Durham, N.C. — Mike Peterson retrial likely won't include the drama of his highly publicized 2003 murder trial, legal experts said Friday.
A novelist and one-time Durham mayoral candidate, Peterson was granted a new trial Wednesday when Superior Court Judge Orlando Hudson ruled that a key prosecution witness in his trial eight years ago gave false and misleading testimony, depriving him of his right to a fair trial.
Peterson was released Thursday on a $300,000 bond and is under electronic monitoring at a friend's home in the Colony Park neighborhood of Durham, where he will remain until his new trial.
He was convicted of first-degree murder in the Dec. 9, 2001, death of his wife. Kathleen Peterson, a Nortel Networks executive, was found dead in a pool of blood at the bottom of a staircase in the couple's Durham mansion.
The 13-week trial included bombshells involving a male escort and a suspicious death in Germany, but Duke University law professor Tom Metzloff predicts that a retrial will be far tamer.
"You can't do the surprise plays, like you might in a big football game, again. The other team is expecting it and knowing it, so it will be a different trial," said Metzloff, who said he followed the 2003 trial closely.
"I think some of those peripheral issues – the sexuality question, the Germany issue – some of that is not going to come in (as evidence) this time," he said.
For example, the North Carolina Supreme Court ruled in 2007 that a search warrant that led to the discovery of emails between Mike Peterson and a male escort was "woefully inadequate" because investigators didn't present any probable cause to search Peterson's computers.
Prosecutors used the emails and testimony from the escort to suggest the Petersons' marriage was troubled and provide a possible motive for murder.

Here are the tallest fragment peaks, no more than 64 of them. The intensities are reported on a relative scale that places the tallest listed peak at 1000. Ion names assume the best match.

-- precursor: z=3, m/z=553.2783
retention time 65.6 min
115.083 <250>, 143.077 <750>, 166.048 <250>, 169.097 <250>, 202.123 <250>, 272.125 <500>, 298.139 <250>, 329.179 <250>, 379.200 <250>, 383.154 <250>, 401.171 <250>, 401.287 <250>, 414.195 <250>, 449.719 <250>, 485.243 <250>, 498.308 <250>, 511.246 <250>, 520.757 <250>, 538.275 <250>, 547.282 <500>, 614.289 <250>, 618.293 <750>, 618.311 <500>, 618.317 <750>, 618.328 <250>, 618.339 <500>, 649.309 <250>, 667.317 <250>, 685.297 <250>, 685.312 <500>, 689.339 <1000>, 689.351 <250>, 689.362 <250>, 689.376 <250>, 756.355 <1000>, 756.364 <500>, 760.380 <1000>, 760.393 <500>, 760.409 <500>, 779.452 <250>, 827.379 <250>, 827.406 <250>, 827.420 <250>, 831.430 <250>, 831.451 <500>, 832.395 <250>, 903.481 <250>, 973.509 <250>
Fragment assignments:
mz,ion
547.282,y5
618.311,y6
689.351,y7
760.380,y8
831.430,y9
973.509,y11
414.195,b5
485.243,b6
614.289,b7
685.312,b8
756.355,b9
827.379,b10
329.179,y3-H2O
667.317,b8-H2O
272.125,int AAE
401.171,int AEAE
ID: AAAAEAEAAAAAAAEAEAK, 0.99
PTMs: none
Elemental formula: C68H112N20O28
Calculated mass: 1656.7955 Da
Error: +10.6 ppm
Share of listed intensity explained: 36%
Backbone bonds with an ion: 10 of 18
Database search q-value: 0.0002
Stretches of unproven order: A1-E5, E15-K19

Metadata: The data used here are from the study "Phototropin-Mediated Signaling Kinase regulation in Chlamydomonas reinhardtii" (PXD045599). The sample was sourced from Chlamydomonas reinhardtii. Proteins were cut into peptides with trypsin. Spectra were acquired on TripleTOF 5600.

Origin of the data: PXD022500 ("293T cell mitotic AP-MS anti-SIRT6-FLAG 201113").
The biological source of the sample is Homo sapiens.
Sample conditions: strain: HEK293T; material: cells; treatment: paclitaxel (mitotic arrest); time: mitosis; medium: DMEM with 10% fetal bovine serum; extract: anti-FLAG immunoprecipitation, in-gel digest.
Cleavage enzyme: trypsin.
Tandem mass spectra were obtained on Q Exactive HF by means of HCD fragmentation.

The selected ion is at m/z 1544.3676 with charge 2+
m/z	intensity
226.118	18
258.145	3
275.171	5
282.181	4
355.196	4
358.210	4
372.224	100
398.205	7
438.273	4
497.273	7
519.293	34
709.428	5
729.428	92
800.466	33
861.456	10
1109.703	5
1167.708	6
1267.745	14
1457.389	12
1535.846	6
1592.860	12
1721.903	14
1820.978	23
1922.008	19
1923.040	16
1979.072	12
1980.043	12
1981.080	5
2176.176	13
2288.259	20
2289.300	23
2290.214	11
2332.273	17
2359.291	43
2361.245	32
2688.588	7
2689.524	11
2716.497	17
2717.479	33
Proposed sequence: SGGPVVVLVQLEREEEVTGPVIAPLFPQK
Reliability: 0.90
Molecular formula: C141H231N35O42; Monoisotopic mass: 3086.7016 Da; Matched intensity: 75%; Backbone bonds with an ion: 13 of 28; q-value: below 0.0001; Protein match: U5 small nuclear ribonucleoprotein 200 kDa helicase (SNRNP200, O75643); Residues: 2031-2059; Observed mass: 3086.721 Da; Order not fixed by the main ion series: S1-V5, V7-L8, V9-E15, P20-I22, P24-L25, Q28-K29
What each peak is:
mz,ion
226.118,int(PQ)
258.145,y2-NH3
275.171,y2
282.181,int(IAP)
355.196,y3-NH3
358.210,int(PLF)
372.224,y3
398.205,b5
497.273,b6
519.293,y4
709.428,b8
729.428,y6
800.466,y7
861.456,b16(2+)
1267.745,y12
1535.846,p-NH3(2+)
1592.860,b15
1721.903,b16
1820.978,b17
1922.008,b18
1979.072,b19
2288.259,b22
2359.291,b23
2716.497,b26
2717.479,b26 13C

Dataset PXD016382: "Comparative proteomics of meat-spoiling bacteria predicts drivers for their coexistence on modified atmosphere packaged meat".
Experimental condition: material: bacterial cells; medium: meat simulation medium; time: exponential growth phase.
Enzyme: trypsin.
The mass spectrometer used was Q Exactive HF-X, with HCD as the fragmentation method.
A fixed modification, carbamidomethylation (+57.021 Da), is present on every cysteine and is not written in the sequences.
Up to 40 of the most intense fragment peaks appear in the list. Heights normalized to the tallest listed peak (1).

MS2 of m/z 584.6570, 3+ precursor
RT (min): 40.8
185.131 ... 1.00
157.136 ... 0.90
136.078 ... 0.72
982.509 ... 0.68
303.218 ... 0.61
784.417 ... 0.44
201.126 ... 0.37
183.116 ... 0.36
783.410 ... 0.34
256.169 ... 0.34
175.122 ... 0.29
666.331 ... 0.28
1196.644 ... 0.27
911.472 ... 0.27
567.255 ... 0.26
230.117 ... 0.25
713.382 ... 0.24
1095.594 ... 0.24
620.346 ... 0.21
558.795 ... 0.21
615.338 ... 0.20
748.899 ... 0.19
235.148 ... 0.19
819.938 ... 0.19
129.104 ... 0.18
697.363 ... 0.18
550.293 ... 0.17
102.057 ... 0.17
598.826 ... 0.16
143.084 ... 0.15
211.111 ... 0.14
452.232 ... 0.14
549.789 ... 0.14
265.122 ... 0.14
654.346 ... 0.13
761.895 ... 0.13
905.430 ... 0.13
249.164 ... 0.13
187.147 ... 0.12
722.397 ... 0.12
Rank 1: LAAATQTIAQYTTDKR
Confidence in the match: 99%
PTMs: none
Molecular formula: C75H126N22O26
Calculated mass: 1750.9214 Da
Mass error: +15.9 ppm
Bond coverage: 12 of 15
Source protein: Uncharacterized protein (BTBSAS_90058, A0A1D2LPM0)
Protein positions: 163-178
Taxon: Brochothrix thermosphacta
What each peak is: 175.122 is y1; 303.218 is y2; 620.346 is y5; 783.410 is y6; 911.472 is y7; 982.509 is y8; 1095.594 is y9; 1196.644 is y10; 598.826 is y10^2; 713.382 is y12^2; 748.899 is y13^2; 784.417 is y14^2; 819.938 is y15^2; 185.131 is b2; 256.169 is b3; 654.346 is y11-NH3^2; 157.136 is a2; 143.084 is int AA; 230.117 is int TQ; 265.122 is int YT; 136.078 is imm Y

Although the court ruled at the time that invalidating the search warrant wasn't enough to overturn Peterson's conviction, it would preclude all testimony about the escort and any other evidence taken from the computers to be introduced in a new trial.
Prosecutors also were able to present evidence in the 2003 trial about the 1985 death of Elizabeth Ratliff. A family friend of Mike Peterson, Ratliff was found dead at the bottom of a staircase at her home in Germany, and a neighbor said she saw Peterson leaving the area about the same time.
Authorities had Ratliff's body exhumed in 2003, and a medical examiner said she had the same type of injuries found on Kathleen Peterson.
Defense attorney David Rudolf repeatedly objected to jurors hearing about Ratliff's death, saying it wasn't relevant to the case.
Rudolf, who also represented Mike Peterson during the week-long hearing to win a new trial, said Wednesday that much of the blood evidence from the first trial also would be suspect in a retrial.
In his request for a new trial, Peterson argued that former State Bureau of Investigation analyst Duane Deaver misled jurors about blood evidence found in the Peterson home.
Rudolf relentlessly attacked Deaver's credibility during the hearing. An SBI official testified that Deaver was known to be biased in favor of prosecutors, and blood evidence experts said the tests he conducted in the Peterson case were flawed.